- That said, YouTube TV has the most beautifully designed mobile app. However, much like Google’s other streaming apps, it tends to require tons of taps and swipes to get what you want. That isn’t a problem on other platforms.
- Of them, PlayStation Vue has the worst design for a mobile app. Many of its unique elements simply don’t translate well to mobile controls. Again, this isn’t a problem on other platforms.
- Realistically, the UI doesn’t matter that much. None of them are so good or so bad that it changes how the experience is. The features, channels, and prices matter more than the occasional extra swipe or menu quirk.
- Admittedly, we didn’t test these on every single platform where they’re available. In most cases, the UI is more or less the same between them with only minor tweaks to make it work on that individual platform.
We could go and rank all of these as best to worst. However, we felt that it would be more appropriate to outline what each of these does well. Calling one the worst and another the best could easily get taken out of context. In reality, all of these services are good in their own way. It all really depends on what you’re looking for. So here is what each of these do well and do poorly.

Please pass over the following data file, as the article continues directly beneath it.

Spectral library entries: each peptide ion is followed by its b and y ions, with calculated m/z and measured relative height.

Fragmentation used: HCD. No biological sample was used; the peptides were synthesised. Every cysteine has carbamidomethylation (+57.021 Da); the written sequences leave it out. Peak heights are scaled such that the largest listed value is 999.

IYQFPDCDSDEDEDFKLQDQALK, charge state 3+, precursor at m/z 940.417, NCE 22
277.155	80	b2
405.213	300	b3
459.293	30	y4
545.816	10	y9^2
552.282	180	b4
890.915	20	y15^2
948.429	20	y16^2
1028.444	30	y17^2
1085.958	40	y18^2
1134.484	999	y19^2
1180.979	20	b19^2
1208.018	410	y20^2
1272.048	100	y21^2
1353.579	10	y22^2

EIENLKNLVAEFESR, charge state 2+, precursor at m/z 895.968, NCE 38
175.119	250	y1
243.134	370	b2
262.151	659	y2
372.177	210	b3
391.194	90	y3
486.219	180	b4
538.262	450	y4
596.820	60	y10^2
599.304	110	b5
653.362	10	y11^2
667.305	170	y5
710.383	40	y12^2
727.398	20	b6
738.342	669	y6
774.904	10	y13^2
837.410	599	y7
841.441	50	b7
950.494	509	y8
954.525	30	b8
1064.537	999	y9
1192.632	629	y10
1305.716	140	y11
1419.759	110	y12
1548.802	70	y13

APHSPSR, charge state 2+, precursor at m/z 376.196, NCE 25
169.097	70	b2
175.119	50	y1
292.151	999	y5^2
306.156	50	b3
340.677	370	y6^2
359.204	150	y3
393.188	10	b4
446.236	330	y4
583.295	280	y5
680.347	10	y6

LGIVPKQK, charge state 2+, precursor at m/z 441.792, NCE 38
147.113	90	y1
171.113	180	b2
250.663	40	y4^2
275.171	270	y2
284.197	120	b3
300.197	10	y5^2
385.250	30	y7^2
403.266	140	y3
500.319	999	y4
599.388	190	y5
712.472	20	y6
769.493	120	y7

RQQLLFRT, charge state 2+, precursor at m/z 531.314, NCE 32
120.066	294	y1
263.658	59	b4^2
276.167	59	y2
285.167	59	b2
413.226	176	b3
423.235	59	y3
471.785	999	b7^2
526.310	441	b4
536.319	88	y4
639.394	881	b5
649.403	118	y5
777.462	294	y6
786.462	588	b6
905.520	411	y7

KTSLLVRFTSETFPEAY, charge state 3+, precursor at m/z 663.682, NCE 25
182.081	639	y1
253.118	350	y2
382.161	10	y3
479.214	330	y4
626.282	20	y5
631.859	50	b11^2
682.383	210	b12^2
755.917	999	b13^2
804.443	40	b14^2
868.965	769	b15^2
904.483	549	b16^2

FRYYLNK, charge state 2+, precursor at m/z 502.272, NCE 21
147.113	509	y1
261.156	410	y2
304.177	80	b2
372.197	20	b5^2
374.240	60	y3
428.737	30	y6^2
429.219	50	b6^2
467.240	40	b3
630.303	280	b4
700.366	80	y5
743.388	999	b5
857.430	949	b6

We’ll be honest, we went into this project thinking that DirecTV Now was going to be the easy scapegoat. We were wrong. The service excels at providing a very PlayStation Vue-like experience for less money. It features tons of channels for decent prices and several packages to choose from. Additionally, its HBO, STARZ, and Cinemax add-ons are cheaper than any of the other services. 60 channels and HBO for $40 per month is a surprisingly excellent value. Hulu alone costs $40 for fewer channels and no HBO (and YouTube isn’t much cheaper for even less content). It lacks DVR, but does have a 72-hour rewind feature that acts similarly. Plus, DVR is coming before too long anyway. We would recommend this service to people who like a ton of TV and also want HBO. Additionally, AT&T customers get some extra perks so we would definitely recommend AT&T customers look at this one first.